[Edu-sig] Scaffolding

Richard Guenther heistooheavy at yahoo.com
Sun Jul 8 22:08:08 CEST 2007

Looking back, I was the one who used "scaffolding" first in this thread--so I apologize for that :-).  

To give a simple example of how I would use what I consider to be scaffolding, consider this real-life example from my teaching the IMP math curriculum:

When in the "Solve It" unit, some of the problems quicly go from this problem:

1)  7t-5=10t+8-4t

to this one:

2)  6(x-2)=4(x+3)-32  (p.70 IMP Year Two).

Now I'm pretty entrenched in the constructivist approach, but when people have studied my teaching style, they have pointed out how much "scaffolding" I do.  That was the first time I heard the term, so I went and looked it up.  For me, though, it's basically seeing that students may not be able to make the leap in front of them, but they can make smaller leaps leading up to that.  Thus, I may put a problem like this one between #1 and #2 above:

1.5)  8(x-4)=64

That way, I'm able to tell if they even understand that distribution withough having two cases of distribution and some simplifying coming at them all at once.  This may sound like "dumbing it down", but somehow I have to know where and why students are tripping up.  Your term "guided exploration" seems right to me.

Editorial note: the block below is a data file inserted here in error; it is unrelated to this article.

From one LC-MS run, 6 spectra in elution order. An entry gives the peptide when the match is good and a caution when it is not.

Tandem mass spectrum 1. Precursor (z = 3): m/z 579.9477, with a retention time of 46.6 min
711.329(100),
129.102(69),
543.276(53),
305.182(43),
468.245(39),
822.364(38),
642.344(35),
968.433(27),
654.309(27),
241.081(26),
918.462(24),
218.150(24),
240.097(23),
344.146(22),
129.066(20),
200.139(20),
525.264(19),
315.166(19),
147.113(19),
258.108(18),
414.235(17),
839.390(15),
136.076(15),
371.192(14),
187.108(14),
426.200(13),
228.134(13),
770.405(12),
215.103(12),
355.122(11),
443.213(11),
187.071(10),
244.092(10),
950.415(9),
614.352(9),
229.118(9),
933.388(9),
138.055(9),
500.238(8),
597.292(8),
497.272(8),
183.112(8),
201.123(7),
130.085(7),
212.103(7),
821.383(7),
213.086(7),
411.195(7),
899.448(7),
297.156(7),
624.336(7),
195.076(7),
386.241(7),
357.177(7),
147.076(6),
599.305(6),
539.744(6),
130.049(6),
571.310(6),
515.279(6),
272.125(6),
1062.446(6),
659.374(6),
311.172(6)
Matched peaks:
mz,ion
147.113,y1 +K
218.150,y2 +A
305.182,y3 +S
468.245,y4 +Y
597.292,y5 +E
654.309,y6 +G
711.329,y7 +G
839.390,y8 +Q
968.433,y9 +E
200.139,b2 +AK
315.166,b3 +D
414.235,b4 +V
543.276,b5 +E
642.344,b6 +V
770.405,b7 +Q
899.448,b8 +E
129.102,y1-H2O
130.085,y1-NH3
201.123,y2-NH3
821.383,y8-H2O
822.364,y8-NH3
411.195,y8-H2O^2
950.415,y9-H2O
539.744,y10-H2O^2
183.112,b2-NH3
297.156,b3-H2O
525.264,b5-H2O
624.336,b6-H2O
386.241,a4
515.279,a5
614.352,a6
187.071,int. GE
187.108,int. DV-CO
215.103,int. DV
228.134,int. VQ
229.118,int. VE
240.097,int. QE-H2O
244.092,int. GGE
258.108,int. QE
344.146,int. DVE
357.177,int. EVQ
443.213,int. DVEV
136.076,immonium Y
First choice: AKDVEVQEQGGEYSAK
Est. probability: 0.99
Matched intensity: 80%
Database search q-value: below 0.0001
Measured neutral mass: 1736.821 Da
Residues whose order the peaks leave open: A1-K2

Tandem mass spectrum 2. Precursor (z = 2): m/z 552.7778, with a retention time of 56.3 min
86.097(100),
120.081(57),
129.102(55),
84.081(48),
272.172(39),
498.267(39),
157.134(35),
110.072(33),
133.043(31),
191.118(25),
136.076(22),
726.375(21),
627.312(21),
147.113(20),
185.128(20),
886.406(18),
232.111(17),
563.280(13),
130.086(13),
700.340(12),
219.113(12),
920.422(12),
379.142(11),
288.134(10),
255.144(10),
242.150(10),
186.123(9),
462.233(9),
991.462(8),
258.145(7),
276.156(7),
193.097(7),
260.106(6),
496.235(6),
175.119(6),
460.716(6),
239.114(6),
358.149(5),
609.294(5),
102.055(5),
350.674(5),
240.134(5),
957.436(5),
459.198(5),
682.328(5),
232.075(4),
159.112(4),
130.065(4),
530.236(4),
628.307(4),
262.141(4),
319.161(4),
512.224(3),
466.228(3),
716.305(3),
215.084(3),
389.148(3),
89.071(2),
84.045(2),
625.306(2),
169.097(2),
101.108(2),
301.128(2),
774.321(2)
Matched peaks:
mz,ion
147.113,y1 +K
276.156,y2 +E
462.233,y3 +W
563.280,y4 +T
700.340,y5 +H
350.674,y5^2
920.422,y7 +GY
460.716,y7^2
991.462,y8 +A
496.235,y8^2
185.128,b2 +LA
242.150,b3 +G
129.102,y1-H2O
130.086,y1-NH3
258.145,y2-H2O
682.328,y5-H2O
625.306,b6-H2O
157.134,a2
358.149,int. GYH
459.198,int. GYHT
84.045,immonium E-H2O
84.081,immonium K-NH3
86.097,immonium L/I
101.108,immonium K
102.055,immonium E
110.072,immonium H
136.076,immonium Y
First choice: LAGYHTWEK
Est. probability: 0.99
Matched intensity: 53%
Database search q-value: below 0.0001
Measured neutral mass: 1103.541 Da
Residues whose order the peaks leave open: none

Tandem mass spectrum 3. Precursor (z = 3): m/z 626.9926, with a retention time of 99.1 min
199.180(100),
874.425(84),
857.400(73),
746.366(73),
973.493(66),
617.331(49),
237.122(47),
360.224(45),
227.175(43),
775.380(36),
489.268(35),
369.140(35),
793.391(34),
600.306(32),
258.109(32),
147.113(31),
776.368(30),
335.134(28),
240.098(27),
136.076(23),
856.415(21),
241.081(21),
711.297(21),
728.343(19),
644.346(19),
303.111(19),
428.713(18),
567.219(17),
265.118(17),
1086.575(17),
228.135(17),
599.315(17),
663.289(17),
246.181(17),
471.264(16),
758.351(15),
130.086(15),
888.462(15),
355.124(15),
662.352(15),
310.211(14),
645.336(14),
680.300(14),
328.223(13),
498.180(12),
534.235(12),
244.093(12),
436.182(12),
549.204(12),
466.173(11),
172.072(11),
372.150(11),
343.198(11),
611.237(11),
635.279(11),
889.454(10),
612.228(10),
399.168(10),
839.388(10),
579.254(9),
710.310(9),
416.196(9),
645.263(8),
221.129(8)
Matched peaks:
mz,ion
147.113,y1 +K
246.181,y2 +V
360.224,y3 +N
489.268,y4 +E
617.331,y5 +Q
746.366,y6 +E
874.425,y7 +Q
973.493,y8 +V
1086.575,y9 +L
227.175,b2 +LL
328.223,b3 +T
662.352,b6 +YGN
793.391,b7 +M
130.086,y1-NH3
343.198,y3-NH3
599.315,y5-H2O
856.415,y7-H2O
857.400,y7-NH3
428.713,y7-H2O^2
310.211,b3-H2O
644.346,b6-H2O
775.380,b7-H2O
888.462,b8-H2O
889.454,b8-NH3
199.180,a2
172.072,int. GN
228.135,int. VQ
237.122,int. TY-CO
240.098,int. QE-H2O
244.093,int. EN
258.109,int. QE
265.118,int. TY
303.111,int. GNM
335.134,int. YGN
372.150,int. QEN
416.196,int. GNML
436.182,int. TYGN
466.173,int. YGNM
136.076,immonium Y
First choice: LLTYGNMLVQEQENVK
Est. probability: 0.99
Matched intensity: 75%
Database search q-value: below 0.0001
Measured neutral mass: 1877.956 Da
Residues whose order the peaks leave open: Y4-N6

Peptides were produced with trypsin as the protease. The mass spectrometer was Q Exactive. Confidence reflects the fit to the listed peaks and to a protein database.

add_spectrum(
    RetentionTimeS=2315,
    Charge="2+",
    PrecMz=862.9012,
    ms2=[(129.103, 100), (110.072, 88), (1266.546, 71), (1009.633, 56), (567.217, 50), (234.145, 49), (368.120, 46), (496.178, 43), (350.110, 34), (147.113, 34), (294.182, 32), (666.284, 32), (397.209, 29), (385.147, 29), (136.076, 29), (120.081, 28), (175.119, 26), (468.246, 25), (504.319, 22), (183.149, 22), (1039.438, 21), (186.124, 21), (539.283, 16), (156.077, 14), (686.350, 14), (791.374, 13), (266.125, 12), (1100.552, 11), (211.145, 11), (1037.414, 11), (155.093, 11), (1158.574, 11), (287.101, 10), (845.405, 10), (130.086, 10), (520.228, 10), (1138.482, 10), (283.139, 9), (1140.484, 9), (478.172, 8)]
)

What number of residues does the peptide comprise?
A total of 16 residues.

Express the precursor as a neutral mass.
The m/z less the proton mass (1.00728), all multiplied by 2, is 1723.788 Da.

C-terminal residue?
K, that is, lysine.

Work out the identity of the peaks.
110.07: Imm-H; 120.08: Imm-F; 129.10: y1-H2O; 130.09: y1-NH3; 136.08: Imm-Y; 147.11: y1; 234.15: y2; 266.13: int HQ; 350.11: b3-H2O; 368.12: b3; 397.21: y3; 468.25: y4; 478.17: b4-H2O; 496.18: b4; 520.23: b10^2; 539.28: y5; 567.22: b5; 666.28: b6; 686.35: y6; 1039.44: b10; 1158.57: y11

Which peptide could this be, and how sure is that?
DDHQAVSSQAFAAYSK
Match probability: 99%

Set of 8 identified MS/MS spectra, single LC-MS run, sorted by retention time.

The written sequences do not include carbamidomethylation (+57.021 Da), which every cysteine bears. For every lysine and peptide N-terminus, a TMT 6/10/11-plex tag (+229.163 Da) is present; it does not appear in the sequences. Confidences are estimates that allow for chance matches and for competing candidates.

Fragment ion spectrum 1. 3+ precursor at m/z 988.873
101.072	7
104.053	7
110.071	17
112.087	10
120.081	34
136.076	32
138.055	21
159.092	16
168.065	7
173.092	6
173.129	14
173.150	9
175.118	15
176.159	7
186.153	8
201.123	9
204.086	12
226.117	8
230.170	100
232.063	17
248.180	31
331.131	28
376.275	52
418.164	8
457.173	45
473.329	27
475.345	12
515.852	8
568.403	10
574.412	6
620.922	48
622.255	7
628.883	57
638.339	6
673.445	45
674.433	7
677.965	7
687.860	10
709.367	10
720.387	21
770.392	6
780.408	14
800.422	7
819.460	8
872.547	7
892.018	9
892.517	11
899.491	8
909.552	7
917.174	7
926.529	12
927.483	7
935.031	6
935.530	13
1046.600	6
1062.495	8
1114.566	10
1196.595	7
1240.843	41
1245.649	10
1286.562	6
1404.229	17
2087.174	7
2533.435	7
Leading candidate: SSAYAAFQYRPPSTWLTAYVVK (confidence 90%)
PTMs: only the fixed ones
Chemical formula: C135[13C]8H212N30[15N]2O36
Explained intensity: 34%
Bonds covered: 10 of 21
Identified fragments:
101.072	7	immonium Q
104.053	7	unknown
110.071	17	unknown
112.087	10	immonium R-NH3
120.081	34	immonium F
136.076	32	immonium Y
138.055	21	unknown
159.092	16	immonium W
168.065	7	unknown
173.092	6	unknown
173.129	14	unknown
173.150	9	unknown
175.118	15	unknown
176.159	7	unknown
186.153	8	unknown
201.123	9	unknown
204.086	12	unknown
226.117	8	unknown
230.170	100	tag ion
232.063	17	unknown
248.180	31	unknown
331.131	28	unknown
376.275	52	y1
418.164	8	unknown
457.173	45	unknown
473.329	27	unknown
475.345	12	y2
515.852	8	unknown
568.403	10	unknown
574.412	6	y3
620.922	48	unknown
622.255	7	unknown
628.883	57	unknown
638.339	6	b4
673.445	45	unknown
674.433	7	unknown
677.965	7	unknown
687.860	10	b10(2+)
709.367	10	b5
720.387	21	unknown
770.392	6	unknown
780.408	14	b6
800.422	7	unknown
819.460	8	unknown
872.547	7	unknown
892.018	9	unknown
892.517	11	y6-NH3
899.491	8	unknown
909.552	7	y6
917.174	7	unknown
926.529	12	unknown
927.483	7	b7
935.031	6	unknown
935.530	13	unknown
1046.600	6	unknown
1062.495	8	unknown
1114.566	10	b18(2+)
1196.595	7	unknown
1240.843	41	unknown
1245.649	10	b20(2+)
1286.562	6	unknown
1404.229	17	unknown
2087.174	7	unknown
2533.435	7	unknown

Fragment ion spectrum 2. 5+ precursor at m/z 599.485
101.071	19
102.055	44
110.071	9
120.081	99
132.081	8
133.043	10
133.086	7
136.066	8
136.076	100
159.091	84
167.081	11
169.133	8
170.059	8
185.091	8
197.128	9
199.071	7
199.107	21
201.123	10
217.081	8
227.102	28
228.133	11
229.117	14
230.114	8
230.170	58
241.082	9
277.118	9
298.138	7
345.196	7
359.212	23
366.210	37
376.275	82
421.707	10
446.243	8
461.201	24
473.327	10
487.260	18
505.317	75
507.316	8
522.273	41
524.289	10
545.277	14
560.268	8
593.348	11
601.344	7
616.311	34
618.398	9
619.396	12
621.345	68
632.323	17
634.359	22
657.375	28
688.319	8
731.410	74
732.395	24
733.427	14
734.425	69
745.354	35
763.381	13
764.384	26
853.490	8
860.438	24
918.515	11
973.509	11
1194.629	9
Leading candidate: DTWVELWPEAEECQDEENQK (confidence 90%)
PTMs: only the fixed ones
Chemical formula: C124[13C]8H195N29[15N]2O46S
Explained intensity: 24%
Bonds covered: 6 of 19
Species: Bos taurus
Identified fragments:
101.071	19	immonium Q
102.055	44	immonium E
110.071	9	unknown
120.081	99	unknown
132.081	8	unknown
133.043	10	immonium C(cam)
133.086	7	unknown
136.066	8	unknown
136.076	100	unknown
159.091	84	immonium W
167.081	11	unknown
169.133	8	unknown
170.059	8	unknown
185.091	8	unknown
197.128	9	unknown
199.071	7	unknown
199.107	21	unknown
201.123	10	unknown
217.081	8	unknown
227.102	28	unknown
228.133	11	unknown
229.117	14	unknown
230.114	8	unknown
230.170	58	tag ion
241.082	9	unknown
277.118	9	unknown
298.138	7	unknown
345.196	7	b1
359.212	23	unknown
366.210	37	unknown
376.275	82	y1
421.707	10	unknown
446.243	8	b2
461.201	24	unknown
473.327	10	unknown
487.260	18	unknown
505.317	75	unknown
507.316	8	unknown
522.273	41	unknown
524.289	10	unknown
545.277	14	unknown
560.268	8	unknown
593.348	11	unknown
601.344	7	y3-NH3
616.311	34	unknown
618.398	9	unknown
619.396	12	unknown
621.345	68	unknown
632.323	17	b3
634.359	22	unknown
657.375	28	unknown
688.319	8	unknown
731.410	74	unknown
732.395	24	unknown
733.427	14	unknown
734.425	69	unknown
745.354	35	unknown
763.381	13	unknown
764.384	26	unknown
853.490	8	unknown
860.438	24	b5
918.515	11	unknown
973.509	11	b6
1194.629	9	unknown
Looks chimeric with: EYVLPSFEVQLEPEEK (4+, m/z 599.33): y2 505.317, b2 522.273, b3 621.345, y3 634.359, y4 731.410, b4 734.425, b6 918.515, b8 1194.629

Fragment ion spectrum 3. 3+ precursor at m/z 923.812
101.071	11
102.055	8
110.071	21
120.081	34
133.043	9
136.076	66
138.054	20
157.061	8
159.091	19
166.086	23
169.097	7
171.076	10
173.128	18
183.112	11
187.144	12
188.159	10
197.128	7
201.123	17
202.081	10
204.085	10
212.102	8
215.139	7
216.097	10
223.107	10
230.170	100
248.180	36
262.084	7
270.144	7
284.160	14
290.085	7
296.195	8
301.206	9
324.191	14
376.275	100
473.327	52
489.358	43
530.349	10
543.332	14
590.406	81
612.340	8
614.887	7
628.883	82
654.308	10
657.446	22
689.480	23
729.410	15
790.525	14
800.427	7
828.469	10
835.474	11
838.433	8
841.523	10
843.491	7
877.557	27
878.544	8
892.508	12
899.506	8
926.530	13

----- Original Message ----
From: Tom Hoffman <tom.hoffman at gmail.com>
To: kirby urner <kirby.urner at gmail.com>
Cc: "edu-sig at python.org" <edu-sig at python.org>
Sent: Sunday, July 8, 2007 1:12:35 PM
Subject: Re: [Edu-sig] Scaffolding

On 7/8/07, kirby urner <kirby.urner at gmail.com> wrote:
> So I've learned a new term from ya'll:  scaffolding.  Of course I knew it
> from the namespace of construction, but here it means a framework
> or prewritten code or auxiliary aids such as diagrams.  Anyone want to
> elaborate?
> I see links between "scaffolding" and the concept of "immersion", already
> well established in the language learning community -- human languages
> that is.

I think of "scaffolding" as the difference between "exploration" and
"guided exploration."  To flesh out the architectural analogy, it is
as if the teacher builds a scaffold around empty space & provides an
array of tools and materials.  It is clear that the objective is to
build within the space provided, and more or less direct instruction
may be given on the tools provided, but within this context the
students have freedom to create and explore.

But in particular, an emphasis is made on making sure kids have access
to the intermediate skills necessary to complete the task.

How much scaffolding to do is a central issue in constructivist
education.  I've read studies that indicates there was a huge
difference between the amount of scaffolding done in a classroom by
Papert (a lot! but mostly informal), how he described the process
(downplaying his role), and what happened when people tried to
replicate his process without the scaffolding he provided (didn't work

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